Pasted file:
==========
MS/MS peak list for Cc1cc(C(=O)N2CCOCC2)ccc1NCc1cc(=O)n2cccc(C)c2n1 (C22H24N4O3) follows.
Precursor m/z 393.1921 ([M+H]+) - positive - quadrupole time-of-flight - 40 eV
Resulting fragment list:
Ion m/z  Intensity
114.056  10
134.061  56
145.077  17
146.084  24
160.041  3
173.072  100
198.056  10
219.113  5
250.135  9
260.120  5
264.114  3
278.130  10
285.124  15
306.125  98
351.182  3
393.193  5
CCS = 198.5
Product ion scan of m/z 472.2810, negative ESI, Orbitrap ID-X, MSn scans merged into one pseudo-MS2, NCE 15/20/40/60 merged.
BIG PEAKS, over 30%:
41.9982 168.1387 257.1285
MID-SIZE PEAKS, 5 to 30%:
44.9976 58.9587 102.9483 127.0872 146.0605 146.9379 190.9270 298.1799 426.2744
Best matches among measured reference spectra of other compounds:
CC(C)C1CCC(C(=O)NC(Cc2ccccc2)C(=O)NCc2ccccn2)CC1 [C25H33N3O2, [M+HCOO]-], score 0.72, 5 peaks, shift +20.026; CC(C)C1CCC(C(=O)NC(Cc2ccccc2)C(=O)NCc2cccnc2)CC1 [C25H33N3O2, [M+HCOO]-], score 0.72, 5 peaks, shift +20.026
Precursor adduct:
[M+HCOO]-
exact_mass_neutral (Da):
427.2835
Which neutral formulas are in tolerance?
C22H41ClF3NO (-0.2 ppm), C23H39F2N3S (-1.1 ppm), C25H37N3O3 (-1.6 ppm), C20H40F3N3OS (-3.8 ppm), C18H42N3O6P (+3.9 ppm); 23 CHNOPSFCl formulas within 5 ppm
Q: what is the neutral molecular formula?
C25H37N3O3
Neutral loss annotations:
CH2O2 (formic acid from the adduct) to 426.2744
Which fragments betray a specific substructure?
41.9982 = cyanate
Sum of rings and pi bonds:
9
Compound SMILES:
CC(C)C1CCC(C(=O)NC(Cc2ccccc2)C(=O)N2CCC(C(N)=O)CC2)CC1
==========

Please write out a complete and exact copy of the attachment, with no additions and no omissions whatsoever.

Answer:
MS/MS peak list for Cc1cc(C(=O)N2CCOCC2)ccc1NCc1cc(=O)n2cccc(C)c2n1 (C22H24N4O3) follows.
Precursor m/z 393.1921 ([M+H]+) - positive - quadrupole time-of-flight - 40 eV
Resulting fragment list:
Ion m/z  Intensity
114.056  10
134.061  56
145.077  17
146.084  24
160.041  3
173.072  100
198.056  10
219.113  5
250.135  9
260.120  5
264.114  3
278.130  10
285.124  15
306.125  98
351.182  3
393.193  5
CCS = 198.5
Product ion scan of m/z 472.2810, negative ESI, Orbitrap ID-X, MSn scans merged into one pseudo-MS2, NCE 15/20/40/60 merged.
BIG PEAKS, over 30%:
41.9982 168.1387 257.1285
MID-SIZE PEAKS, 5 to 30%:
44.9976 58.9587 102.9483 127.0872 146.0605 146.9379 190.9270 298.1799 426.2744
Best matches among measured reference spectra of other compounds:
CC(C)C1CCC(C(=O)NC(Cc2ccccc2)C(=O)NCc2ccccn2)CC1 [C25H33N3O2, [M+HCOO]-], score 0.72, 5 peaks, shift +20.026; CC(C)C1CCC(C(=O)NC(Cc2ccccc2)C(=O)NCc2cccnc2)CC1 [C25H33N3O2, [M+HCOO]-], score 0.72, 5 peaks, shift +20.026
Precursor adduct:
[M+HCOO]-
exact_mass_neutral (Da):
427.2835
Which neutral formulas are in tolerance?
C22H41ClF3NO (-0.2 ppm), C23H39F2N3S (-1.1 ppm), C25H37N3O3 (-1.6 ppm), C20H40F3N3OS (-3.8 ppm), C18H42N3O6P (+3.9 ppm); 23 CHNOPSFCl formulas within 5 ppm
Q: what is the neutral molecular formula?
C25H37N3O3
Neutral loss annotations:
CH2O2 (formic acid from the adduct) to 426.2744
Which fragments betray a specific substructure?
41.9982 = cyanate
Sum of rings and pi bonds:
9
Compound SMILES:
CC(C)C1CCC(C(=O)NC(Cc2ccccc2)C(=O)N2CCC(C(N)=O)CC2)CC1